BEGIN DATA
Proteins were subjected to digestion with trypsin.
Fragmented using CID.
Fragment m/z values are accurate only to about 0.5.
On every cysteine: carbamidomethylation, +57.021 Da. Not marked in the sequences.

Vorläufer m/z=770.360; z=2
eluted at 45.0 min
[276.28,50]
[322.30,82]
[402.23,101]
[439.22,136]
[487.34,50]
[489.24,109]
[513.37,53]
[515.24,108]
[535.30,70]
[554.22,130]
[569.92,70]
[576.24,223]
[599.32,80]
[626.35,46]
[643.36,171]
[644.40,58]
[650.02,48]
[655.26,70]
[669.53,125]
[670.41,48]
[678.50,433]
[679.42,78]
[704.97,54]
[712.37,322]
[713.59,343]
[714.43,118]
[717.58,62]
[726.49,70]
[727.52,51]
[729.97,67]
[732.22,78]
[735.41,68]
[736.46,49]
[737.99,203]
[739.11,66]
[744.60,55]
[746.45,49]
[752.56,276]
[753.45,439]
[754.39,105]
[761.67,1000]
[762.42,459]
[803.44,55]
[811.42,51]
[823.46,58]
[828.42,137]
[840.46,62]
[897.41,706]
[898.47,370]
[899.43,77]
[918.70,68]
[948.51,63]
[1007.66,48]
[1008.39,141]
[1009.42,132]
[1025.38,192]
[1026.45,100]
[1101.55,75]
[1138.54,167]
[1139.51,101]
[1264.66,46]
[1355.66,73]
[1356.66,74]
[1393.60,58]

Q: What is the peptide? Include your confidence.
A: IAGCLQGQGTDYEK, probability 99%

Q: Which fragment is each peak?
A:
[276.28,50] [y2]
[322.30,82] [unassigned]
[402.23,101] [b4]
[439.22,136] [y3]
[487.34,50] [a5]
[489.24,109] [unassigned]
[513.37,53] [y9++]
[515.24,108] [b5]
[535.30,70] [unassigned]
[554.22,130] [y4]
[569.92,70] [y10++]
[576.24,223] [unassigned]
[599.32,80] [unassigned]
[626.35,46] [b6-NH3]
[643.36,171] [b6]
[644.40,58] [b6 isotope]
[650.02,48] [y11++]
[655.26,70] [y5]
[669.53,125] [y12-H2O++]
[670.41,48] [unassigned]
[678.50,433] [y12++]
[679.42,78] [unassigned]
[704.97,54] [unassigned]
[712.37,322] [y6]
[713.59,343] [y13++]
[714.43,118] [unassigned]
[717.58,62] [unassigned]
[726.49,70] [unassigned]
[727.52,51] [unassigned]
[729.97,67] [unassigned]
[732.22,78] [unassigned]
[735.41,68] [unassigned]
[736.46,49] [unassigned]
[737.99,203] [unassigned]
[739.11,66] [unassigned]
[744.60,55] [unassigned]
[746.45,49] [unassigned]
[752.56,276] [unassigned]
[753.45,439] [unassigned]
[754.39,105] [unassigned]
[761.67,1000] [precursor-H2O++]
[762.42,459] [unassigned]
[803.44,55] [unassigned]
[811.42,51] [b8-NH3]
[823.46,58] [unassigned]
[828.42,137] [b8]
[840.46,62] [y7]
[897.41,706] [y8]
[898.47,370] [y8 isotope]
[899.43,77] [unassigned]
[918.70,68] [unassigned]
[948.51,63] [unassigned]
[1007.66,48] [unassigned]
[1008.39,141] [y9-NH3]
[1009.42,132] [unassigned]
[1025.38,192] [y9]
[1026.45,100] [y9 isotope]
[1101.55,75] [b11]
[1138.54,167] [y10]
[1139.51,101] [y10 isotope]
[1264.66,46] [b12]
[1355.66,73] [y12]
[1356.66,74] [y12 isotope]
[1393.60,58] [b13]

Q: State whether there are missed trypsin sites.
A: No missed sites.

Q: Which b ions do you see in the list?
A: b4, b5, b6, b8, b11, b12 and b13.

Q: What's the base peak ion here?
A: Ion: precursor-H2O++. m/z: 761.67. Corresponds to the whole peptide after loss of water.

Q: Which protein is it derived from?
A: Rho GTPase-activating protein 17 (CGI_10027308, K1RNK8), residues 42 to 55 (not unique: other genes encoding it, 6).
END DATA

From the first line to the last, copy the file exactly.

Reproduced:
Proteins were subjected to digestion with trypsin.
Fragmented using CID.
Fragment m/z values are accurate only to about 0.5.
On every cysteine: carbamidomethylation, +57.021 Da. Not marked in the sequences.

Vorläufer m/z=770.360; z=2
eluted at 45.0 min
[276.28,50]
[322.30,82]
[402.23,101]
[439.22,136]
[487.34,50]
[489.24,109]
[513.37,53]
[515.24,108]
[535.30,70]
[554.22,130]
[569.92,70]
[576.24,223]
[599.32,80]
[626.35,46]
[643.36,171]
[644.40,58]
[650.02,48]
[655.26,70]
[669.53,125]
[670.41,48]
[678.50,433]
[679.42,78]
[704.97,54]
[712.37,322]
[713.59,343]
[714.43,118]
[717.58,62]
[726.49,70]
[727.52,51]
[729.97,67]
[732.22,78]
[735.41,68]
[736.46,49]
[737.99,203]
[739.11,66]
[744.60,55]
[746.45,49]
[752.56,276]
[753.45,439]
[754.39,105]
[761.67,1000]
[762.42,459]
[803.44,55]
[811.42,51]
[823.46,58]
[828.42,137]
[840.46,62]
[897.41,706]
[898.47,370]
[899.43,77]
[918.70,68]
[948.51,63]
[1007.66,48]
[1008.39,141]
[1009.42,132]
[1025.38,192]
[1026.45,100]
[1101.55,75]
[1138.54,167]
[1139.51,101]
[1264.66,46]
[1355.66,73]
[1356.66,74]
[1393.60,58]

Q: What is the peptide? Include your confidence.
A: IAGCLQGQGTDYEK, probability 99%

Q: Which fragment is each peak?
A:
[276.28,50] [y2]
[322.30,82] [unassigned]
[402.23,101] [b4]
[439.22,136] [y3]
[487.34,50] [a5]
[489.24,109] [unassigned]
[513.37,53] [y9++]
[515.24,108] [b5]
[535.30,70] [unassigned]
[554.22,130] [y4]
[569.92,70] [y10++]
[576.24,223] [unassigned]
[599.32,80] [unassigned]
[626.35,46] [b6-NH3]
[643.36,171] [b6]
[644.40,58] [b6 isotope]
[650.02,48] [y11++]
[655.26,70] [y5]
[669.53,125] [y12-H2O++]
[670.41,48] [unassigned]
[678.50,433] [y12++]
[679.42,78] [unassigned]
[704.97,54] [unassigned]
[712.37,322] [y6]
[713.59,343] [y13++]
[714.43,118] [unassigned]
[717.58,62] [unassigned]
[726.49,70] [unassigned]
[727.52,51] [unassigned]
[729.97,67] [unassigned]
[732.22,78] [unassigned]
[735.41,68] [unassigned]
[736.46,49] [unassigned]
[737.99,203] [unassigned]
[739.11,66] [unassigned]
[744.60,55] [unassigned]
[746.45,49] [unassigned]
[752.56,276] [unassigned]
[753.45,439] [unassigned]
[754.39,105] [unassigned]
[761.67,1000] [precursor-H2O++]
[762.42,459] [unassigned]
[803.44,55] [unassigned]
[811.42,51] [b8-NH3]
[823.46,58] [unassigned]
[828.42,137] [b8]
[840.46,62] [y7]
[897.41,706] [y8]
[898.47,370] [y8 isotope]
[899.43,77] [unassigned]
[918.70,68] [unassigned]
[948.51,63] [unassigned]
[1007.66,48] [unassigned]
[1008.39,141] [y9-NH3]
[1009.42,132] [unassigned]
[1025.38,192] [y9]
[1026.45,100] [y9 isotope]
[1101.55,75] [b11]
[1138.54,167] [y10]
[1139.51,101] [y10 isotope]
[1264.66,46] [b12]
[1355.66,73] [y12]
[1356.66,74] [y12 isotope]
[1393.60,58] [b13]

Q: State whether there are missed trypsin sites.
A: No missed sites.

Q: Which b ions do you see in the list?
A: b4, b5, b6, b8, b11, b12 and b13.

Q: What's the base peak ion here?
A: Ion: precursor-H2O++. m/z: 761.67. Corresponds to the whole peptide after loss of water.

Q: Which protein is it derived from?
A: Rho GTPase-activating protein 17 (CGI_10027308, K1RNK8), residues 42 to 55 (not unique: other genes encoding it, 6).